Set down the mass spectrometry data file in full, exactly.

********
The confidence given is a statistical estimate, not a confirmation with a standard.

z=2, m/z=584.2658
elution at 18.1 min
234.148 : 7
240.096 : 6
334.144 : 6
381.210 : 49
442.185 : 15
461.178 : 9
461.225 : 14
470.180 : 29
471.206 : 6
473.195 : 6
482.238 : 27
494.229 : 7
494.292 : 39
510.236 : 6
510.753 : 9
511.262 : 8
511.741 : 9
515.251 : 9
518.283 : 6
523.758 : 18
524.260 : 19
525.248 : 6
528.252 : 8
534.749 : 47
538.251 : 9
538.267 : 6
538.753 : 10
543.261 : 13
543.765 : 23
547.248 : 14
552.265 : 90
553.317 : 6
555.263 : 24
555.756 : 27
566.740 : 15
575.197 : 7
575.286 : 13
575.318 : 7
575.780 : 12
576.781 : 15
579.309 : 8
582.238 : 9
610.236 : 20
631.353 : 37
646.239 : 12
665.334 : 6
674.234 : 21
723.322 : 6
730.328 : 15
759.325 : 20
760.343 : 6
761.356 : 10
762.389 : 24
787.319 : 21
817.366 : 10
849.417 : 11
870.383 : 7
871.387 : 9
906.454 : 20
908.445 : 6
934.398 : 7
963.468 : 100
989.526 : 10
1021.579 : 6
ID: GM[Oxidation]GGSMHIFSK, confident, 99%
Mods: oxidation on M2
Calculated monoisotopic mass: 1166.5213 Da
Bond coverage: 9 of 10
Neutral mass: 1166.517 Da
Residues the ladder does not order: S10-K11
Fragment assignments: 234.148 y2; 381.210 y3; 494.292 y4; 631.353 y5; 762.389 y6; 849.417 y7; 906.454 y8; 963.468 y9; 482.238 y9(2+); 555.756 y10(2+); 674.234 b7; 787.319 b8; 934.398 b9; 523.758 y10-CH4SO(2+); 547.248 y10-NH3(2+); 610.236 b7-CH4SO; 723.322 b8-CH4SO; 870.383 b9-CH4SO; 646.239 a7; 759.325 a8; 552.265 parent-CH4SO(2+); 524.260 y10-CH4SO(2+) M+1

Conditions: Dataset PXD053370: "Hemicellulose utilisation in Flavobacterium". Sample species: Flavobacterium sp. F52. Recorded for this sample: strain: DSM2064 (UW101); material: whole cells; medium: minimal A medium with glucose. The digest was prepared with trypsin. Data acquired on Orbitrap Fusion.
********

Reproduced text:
The confidence given is a statistical estimate, not a confirmation with a standard.

z=2, m/z=584.2658
elution at 18.1 min
234.148 : 7
240.096 : 6
334.144 : 6
381.210 : 49
442.185 : 15
461.178 : 9
461.225 : 14
470.180 : 29
471.206 : 6
473.195 : 6
482.238 : 27
494.229 : 7
494.292 : 39
510.236 : 6
510.753 : 9
511.262 : 8
511.741 : 9
515.251 : 9
518.283 : 6
523.758 : 18
524.260 : 19
525.248 : 6
528.252 : 8
534.749 : 47
538.251 : 9
538.267 : 6
538.753 : 10
543.261 : 13
543.765 : 23
547.248 : 14
552.265 : 90
553.317 : 6
555.263 : 24
555.756 : 27
566.740 : 15
575.197 : 7
575.286 : 13
575.318 : 7
575.780 : 12
576.781 : 15
579.309 : 8
582.238 : 9
610.236 : 20
631.353 : 37
646.239 : 12
665.334 : 6
674.234 : 21
723.322 : 6
730.328 : 15
759.325 : 20
760.343 : 6
761.356 : 10
762.389 : 24
787.319 : 21
817.366 : 10
849.417 : 11
870.383 : 7
871.387 : 9
906.454 : 20
908.445 : 6
934.398 : 7
963.468 : 100
989.526 : 10
1021.579 : 6
ID: GM[Oxidation]GGSMHIFSK, confident, 99%
Mods: oxidation on M2
Calculated monoisotopic mass: 1166.5213 Da
Bond coverage: 9 of 10
Neutral mass: 1166.517 Da
Residues the ladder does not order: S10-K11
Fragment assignments: 234.148 y2; 381.210 y3; 494.292 y4; 631.353 y5; 762.389 y6; 849.417 y7; 906.454 y8; 963.468 y9; 482.238 y9(2+); 555.756 y10(2+); 674.234 b7; 787.319 b8; 934.398 b9; 523.758 y10-CH4SO(2+); 547.248 y10-NH3(2+); 610.236 b7-CH4SO; 723.322 b8-CH4SO; 870.383 b9-CH4SO; 646.239 a7; 759.325 a8; 552.265 parent-CH4SO(2+); 524.260 y10-CH4SO(2+) M+1

Conditions: Dataset PXD053370: "Hemicellulose utilisation in Flavobacterium". Sample species: Flavobacterium sp. F52. Recorded for this sample: strain: DSM2064 (UW101); material: whole cells; medium: minimal A medium with glucose. The digest was prepared with trypsin. Data acquired on Orbitrap Fusion.